Spousal support, also called alimony, is the payment of money between exes or soon-to-be exes. In Arizona, spousal support can be paid for varying lengths of time and in different amounts. This informational post will introduce readers to 3 important facts about spousal support in the state. However, readers are reminded that like all other posts on this family law blog, no part of this post should be interpreted as specific legal advice.
Fact #1: Spousal support is not a guarantee in a divorce
Not all divorces involve determinations or agreements about spousal support. For example, when two individuals who are financially independent end their marriage, they may each exit their divorce with the financial capacity to support themselves. Neither may require spousal support from the other. Spousal support becomes relevant when one party to a divorce will be financially disadvantaged by the end of their marriage.
Fact #2: Spousal support is paid by the financially secure spouse
There may be an expectation that spousal support is always paid from the man to his soon-to-be ex-wife. This assumption is erroneous because gender does not play a role in the applicability of spousal support. Spousal support is based on financial need and earning capacity. Regardless of whether a person requesting spousal support is a man or a woman, its determination will be made on facts related to finances and not gender.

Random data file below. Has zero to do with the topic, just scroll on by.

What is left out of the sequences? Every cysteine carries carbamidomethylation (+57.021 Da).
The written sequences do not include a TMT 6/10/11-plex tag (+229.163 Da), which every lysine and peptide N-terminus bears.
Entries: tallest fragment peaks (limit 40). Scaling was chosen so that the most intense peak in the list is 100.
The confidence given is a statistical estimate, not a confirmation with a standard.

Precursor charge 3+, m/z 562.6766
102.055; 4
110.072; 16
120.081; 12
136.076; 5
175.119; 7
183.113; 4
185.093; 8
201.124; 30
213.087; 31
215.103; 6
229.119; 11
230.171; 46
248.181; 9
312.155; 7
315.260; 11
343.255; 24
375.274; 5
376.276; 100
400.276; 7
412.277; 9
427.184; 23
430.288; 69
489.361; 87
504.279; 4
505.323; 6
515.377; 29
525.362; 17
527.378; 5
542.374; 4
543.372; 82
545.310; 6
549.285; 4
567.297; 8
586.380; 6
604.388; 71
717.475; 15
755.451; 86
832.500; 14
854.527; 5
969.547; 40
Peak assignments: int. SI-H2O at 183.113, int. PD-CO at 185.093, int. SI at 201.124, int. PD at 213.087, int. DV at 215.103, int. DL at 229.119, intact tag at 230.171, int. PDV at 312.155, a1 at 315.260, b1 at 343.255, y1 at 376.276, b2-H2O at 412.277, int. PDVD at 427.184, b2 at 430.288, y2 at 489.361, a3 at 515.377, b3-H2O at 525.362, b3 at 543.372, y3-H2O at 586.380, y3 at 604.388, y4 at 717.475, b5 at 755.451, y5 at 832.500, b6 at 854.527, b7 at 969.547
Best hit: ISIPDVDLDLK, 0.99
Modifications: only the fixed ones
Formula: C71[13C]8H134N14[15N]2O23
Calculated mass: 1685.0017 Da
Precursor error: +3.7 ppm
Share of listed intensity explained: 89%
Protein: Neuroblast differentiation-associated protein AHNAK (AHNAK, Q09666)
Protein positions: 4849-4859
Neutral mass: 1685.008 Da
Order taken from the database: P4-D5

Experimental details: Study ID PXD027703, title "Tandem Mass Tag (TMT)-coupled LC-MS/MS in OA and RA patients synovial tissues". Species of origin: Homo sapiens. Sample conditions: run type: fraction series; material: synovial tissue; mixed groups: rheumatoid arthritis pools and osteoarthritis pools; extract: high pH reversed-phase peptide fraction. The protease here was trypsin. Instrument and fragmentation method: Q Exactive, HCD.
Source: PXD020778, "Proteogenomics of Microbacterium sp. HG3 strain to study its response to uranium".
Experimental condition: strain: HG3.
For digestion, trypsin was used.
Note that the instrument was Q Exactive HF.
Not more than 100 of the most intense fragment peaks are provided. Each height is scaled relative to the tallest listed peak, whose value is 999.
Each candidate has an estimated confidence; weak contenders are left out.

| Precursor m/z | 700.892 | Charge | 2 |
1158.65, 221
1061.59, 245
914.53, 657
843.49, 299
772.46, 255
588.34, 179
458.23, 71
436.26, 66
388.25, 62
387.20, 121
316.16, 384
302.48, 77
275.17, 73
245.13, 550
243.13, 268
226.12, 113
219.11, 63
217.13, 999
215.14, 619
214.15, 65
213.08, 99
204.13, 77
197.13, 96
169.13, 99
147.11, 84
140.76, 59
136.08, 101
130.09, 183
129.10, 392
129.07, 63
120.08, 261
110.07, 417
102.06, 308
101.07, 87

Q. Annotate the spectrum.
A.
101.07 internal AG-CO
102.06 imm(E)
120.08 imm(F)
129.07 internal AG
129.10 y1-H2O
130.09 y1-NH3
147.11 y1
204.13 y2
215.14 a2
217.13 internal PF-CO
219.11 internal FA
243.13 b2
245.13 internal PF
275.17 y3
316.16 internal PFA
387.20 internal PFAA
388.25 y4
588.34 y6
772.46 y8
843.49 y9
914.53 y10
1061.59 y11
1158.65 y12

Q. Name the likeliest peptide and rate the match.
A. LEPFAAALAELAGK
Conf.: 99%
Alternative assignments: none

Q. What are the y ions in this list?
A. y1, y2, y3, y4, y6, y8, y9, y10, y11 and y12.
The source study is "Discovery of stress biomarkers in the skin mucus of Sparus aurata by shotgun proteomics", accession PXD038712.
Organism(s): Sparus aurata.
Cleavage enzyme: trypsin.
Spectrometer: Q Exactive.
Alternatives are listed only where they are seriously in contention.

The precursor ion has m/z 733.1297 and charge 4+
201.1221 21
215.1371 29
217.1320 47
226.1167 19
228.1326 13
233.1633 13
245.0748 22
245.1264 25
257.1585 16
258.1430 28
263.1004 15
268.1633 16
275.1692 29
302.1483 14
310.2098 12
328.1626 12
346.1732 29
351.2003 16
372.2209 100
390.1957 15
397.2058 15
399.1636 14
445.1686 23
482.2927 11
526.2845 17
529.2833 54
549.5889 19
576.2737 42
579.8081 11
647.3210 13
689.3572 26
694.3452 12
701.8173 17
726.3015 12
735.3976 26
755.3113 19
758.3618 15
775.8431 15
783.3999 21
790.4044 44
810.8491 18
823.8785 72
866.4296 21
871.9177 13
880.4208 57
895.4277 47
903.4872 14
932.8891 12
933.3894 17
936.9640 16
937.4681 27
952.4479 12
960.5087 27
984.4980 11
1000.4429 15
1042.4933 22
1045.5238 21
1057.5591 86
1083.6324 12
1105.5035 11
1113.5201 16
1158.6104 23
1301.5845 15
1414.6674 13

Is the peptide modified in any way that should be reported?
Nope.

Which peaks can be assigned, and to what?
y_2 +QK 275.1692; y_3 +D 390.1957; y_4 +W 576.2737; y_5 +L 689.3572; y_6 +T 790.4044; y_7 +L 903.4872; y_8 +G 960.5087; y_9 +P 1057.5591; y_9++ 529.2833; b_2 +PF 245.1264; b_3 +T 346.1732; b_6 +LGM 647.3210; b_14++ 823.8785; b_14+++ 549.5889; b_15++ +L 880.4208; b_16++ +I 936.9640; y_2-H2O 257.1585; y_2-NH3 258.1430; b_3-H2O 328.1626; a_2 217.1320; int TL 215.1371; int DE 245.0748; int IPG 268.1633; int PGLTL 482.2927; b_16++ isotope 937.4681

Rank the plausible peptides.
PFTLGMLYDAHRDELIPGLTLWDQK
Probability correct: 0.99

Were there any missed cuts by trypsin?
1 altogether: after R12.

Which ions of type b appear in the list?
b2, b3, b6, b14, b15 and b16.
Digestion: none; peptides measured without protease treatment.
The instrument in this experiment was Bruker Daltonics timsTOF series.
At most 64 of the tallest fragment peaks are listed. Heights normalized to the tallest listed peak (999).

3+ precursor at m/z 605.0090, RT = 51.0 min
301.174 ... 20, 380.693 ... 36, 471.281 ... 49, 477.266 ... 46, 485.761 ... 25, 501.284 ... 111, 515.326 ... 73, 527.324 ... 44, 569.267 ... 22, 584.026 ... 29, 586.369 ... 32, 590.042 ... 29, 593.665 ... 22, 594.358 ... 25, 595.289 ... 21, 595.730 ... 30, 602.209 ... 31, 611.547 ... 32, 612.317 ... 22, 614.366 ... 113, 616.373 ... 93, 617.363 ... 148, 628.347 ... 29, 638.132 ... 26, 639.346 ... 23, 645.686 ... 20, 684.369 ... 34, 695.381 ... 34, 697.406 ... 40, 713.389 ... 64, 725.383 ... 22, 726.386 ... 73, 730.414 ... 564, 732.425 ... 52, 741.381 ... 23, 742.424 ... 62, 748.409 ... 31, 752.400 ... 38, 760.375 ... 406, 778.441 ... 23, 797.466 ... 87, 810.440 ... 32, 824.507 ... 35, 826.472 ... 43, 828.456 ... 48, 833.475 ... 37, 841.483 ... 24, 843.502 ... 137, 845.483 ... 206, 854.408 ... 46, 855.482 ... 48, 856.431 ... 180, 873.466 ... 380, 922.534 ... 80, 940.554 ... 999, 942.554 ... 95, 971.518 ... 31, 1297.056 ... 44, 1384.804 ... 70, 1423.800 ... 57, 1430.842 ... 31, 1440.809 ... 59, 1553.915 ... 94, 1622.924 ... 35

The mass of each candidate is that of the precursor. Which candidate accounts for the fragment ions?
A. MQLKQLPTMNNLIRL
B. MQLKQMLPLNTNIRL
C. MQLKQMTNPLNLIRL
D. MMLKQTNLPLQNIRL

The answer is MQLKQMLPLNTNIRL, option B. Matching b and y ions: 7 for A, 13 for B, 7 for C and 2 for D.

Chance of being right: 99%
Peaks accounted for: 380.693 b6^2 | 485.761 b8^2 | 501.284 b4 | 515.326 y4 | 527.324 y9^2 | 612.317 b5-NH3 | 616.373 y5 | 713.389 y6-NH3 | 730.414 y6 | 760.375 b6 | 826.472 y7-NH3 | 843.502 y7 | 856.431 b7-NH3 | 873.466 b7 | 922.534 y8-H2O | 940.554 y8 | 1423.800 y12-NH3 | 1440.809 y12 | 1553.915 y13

Fact #3: Spousal support may not last for a lifetime
In some cases, spousal support may be ordered for the entirety of the recipient’s life. This may happen if the recipient is elderly or is incapable of entering the workforce to support themselves. However, when an individual is capable of working but does not possess the skills to get a job immediately after their divorce, they may receive rehabilitative support to help them get on their feet and receive the training they need to obtain gainful employment.
Spousal support can be an important part of a divorce. No person should be financially disadvantaged because their marriage ended. Those with concerns about money after their divorces can talk to their trusted family law attorneys about their spousal support options.